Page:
Because it allows you to shield that money's growth from income (e.g. most bonds, most reits) and capital gains tax (stocks, qualified dividends), something the government wants to limit for people in the upper brackets during accrual or retirement.I don't understand why IRA contribution limits apply to Roth IRAs. I mean, I know why TRADITIONAL IRAs have contribution limits - the money you put into a Traditional IRA is before-taxes, so the government has an interest in limiting how much money you can shelter from taxation. But Roth IRA contributions are AFTER taxes... so why bother with limiting contributions?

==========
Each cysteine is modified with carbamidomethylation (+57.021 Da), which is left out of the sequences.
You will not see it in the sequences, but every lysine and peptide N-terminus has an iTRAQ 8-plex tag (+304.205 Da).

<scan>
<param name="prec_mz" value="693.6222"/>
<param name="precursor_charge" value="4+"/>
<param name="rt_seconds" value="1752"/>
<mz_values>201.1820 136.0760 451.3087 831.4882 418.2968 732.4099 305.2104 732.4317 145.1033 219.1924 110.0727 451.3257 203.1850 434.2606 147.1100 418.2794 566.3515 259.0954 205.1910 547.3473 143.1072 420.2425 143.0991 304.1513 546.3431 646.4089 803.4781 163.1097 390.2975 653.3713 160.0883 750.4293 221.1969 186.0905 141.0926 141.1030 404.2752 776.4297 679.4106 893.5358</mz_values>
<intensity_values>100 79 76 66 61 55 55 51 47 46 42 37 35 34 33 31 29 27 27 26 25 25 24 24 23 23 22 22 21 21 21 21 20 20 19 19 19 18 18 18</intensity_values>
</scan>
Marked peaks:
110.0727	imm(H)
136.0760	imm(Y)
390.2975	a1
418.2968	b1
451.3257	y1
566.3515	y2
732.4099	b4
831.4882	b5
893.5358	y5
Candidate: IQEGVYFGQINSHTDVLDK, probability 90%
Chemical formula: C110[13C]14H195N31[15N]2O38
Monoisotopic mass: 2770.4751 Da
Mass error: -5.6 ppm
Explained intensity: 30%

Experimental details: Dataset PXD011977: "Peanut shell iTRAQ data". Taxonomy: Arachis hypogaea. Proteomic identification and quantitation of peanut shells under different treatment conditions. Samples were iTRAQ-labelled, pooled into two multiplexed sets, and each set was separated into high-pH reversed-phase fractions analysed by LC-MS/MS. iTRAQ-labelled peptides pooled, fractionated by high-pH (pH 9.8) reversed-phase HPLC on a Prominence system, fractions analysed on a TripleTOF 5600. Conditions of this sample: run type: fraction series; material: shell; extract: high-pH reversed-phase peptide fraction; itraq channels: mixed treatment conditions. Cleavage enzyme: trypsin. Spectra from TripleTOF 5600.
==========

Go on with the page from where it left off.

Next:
If they took away the ability to penalty-free withdraw your Roth's contributions, I could see them raising the contribution cap significantly.